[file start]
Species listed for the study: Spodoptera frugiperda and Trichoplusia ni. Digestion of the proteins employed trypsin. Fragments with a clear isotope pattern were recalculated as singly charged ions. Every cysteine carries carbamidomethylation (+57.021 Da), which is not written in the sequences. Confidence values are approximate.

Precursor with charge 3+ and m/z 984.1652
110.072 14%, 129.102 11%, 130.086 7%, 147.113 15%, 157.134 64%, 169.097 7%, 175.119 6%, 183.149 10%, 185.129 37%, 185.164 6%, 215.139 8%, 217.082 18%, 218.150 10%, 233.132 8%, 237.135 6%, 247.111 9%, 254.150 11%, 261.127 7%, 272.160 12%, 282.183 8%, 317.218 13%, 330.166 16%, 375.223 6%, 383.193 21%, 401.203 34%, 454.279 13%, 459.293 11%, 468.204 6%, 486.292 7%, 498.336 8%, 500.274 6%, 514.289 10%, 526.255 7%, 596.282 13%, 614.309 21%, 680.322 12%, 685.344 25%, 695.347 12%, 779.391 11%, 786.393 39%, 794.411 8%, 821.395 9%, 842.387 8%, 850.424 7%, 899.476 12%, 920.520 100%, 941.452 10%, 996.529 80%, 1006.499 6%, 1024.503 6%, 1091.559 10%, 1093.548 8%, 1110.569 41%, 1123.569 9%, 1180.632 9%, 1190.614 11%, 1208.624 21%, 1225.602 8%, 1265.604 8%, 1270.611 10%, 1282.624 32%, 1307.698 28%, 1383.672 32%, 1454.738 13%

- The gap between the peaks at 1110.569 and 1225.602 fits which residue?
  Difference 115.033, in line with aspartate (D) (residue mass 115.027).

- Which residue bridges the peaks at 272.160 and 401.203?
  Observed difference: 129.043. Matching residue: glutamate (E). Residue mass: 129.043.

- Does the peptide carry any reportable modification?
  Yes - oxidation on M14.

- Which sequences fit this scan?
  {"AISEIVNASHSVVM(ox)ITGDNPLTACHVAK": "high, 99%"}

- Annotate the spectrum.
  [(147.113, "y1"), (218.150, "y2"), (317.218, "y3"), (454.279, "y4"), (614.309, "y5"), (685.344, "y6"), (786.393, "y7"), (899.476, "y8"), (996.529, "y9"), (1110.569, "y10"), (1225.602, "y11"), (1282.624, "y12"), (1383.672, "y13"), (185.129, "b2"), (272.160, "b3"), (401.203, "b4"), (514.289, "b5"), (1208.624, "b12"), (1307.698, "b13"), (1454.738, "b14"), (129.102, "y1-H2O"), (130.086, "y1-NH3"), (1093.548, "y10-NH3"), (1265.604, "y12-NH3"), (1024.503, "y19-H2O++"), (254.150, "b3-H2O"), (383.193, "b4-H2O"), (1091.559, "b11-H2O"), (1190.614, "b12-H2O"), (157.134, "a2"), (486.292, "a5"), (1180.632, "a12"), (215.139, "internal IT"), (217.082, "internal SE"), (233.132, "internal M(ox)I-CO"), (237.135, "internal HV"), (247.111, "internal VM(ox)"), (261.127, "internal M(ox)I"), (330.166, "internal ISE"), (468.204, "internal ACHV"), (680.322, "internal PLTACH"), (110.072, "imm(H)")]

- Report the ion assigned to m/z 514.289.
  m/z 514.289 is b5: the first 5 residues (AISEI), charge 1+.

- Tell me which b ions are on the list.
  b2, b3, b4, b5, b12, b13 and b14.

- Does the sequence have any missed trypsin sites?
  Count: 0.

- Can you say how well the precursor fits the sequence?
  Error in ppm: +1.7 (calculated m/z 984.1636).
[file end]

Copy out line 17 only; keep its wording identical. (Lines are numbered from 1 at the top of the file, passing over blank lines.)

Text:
  b2, b3, b4, b5, b12, b13 and b14.